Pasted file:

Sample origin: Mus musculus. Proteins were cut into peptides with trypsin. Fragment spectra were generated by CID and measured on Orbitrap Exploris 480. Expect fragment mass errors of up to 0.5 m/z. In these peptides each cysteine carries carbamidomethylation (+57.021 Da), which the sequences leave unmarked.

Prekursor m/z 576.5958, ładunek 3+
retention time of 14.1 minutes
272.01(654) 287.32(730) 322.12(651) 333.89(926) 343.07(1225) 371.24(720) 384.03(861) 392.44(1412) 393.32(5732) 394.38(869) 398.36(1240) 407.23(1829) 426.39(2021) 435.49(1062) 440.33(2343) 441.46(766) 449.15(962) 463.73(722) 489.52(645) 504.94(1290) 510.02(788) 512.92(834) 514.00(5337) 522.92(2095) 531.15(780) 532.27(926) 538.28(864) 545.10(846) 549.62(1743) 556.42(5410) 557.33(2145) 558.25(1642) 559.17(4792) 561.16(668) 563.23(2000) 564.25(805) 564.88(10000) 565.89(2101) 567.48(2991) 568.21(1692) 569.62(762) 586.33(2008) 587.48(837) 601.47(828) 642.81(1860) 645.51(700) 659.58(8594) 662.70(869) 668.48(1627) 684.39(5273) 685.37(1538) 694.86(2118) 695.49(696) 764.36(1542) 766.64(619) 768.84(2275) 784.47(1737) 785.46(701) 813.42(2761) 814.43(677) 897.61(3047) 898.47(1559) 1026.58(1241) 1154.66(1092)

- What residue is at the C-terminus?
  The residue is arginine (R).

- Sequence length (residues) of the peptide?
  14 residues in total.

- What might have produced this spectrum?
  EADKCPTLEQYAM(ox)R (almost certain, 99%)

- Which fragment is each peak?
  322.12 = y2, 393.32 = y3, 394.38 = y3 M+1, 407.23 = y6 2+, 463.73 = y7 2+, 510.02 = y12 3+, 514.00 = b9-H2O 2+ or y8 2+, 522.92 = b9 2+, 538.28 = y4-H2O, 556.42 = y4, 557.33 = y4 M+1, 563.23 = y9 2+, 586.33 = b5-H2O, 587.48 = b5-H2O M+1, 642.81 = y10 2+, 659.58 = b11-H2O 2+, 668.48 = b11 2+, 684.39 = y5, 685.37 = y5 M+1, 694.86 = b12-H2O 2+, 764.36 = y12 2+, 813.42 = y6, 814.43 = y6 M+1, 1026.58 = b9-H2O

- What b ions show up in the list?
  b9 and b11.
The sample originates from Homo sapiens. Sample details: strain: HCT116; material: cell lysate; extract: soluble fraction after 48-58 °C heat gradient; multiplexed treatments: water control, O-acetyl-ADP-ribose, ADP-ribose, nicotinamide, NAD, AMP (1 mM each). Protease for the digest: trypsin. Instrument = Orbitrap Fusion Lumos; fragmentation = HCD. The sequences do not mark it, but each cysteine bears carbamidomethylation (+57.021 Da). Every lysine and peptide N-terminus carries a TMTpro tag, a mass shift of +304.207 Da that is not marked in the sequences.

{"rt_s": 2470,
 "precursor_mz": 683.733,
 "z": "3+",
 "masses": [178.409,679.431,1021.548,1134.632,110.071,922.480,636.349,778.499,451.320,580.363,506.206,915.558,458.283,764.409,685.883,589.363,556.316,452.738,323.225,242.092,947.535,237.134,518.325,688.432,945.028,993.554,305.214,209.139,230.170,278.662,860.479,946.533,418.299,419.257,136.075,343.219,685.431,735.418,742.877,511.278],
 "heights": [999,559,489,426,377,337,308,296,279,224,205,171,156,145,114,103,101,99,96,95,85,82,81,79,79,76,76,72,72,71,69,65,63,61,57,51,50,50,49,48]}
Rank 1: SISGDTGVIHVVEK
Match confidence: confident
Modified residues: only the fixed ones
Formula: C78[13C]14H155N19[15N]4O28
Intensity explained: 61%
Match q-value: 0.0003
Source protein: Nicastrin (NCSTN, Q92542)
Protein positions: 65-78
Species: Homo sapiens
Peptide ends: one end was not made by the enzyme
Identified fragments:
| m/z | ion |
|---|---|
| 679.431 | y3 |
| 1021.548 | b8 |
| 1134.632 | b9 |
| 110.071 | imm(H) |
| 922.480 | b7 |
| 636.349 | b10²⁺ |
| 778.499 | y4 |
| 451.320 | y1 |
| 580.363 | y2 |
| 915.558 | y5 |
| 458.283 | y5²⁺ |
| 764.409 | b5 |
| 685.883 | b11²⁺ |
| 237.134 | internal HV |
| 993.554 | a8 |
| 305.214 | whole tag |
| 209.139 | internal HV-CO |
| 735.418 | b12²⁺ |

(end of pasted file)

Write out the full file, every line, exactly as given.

Sample origin: Mus musculus. Proteins were cut into peptides with trypsin. Fragment spectra were generated by CID and measured on Orbitrap Exploris 480. Expect fragment mass errors of up to 0.5 m/z. In these peptides each cysteine carries carbamidomethylation (+57.021 Da), which the sequences leave unmarked.

Prekursor m/z 576.5958, ładunek 3+
retention time of 14.1 minutes
272.01(654) 287.32(730) 322.12(651) 333.89(926) 343.07(1225) 371.24(720) 384.03(861) 392.44(1412) 393.32(5732) 394.38(869) 398.36(1240) 407.23(1829) 426.39(2021) 435.49(1062) 440.33(2343) 441.46(766) 449.15(962) 463.73(722) 489.52(645) 504.94(1290) 510.02(788) 512.92(834) 514.00(5337) 522.92(2095) 531.15(780) 532.27(926) 538.28(864) 545.10(846) 549.62(1743) 556.42(5410) 557.33(2145) 558.25(1642) 559.17(4792) 561.16(668) 563.23(2000) 564.25(805) 564.88(10000) 565.89(2101) 567.48(2991) 568.21(1692) 569.62(762) 586.33(2008) 587.48(837) 601.47(828) 642.81(1860) 645.51(700) 659.58(8594) 662.70(869) 668.48(1627) 684.39(5273) 685.37(1538) 694.86(2118) 695.49(696) 764.36(1542) 766.64(619) 768.84(2275) 784.47(1737) 785.46(701) 813.42(2761) 814.43(677) 897.61(3047) 898.47(1559) 1026.58(1241) 1154.66(1092)

- What residue is at the C-terminus?
  The residue is arginine (R).

- Sequence length (residues) of the peptide?
  14 residues in total.

- What might have produced this spectrum?
  EADKCPTLEQYAM(ox)R (almost certain, 99%)

- Which fragment is each peak?
  322.12 = y2, 393.32 = y3, 394.38 = y3 M+1, 407.23 = y6 2+, 463.73 = y7 2+, 510.02 = y12 3+, 514.00 = b9-H2O 2+ or y8 2+, 522.92 = b9 2+, 538.28 = y4-H2O, 556.42 = y4, 557.33 = y4 M+1, 563.23 = y9 2+, 586.33 = b5-H2O, 587.48 = b5-H2O M+1, 642.81 = y10 2+, 659.58 = b11-H2O 2+, 668.48 = b11 2+, 684.39 = y5, 685.37 = y5 M+1, 694.86 = b12-H2O 2+, 764.36 = y12 2+, 813.42 = y6, 814.43 = y6 M+1, 1026.58 = b9-H2O

- What b ions show up in the list?
  b9 and b11.
The sample originates from Homo sapiens. Sample details: strain: HCT116; material: cell lysate; extract: soluble fraction after 48-58 °C heat gradient; multiplexed treatments: water control, O-acetyl-ADP-ribose, ADP-ribose, nicotinamide, NAD, AMP (1 mM each). Protease for the digest: trypsin. Instrument = Orbitrap Fusion Lumos; fragmentation = HCD. The sequences do not mark it, but each cysteine bears carbamidomethylation (+57.021 Da). Every lysine and peptide N-terminus carries a TMTpro tag, a mass shift of +304.207 Da that is not marked in the sequences.

{"rt_s": 2470,
 "precursor_mz": 683.733,
 "z": "3+",
 "masses": [178.409,679.431,1021.548,1134.632,110.071,922.480,636.349,778.499,451.320,580.363,506.206,915.558,458.283,764.409,685.883,589.363,556.316,452.738,323.225,242.092,947.535,237.134,518.325,688.432,945.028,993.554,305.214,209.139,230.170,278.662,860.479,946.533,418.299,419.257,136.075,343.219,685.431,735.418,742.877,511.278],
 "heights": [999,559,489,426,377,337,308,296,279,224,205,171,156,145,114,103,101,99,96,95,85,82,81,79,79,76,76,72,72,71,69,65,63,61,57,51,50,50,49,48]}
Rank 1: SISGDTGVIHVVEK
Match confidence: confident
Modified residues: only the fixed ones
Formula: C78[13C]14H155N19[15N]4O28
Intensity explained: 61%
Match q-value: 0.0003
Source protein: Nicastrin (NCSTN, Q92542)
Protein positions: 65-78
Species: Homo sapiens
Peptide ends: one end was not made by the enzyme
Identified fragments:
| m/z | ion |
|---|---|
| 679.431 | y3 |
| 1021.548 | b8 |
| 1134.632 | b9 |
| 110.071 | imm(H) |
| 922.480 | b7 |
| 636.349 | b10²⁺ |
| 778.499 | y4 |
| 451.320 | y1 |
| 580.363 | y2 |
| 915.558 | y5 |
| 458.283 | y5²⁺ |
| 764.409 | b5 |
| 685.883 | b11²⁺ |
| 237.134 | internal HV |
| 993.554 | a8 |
| 305.214 | whole tag |
| 209.139 | internal HV-CO |
| 735.418 | b12²⁺ |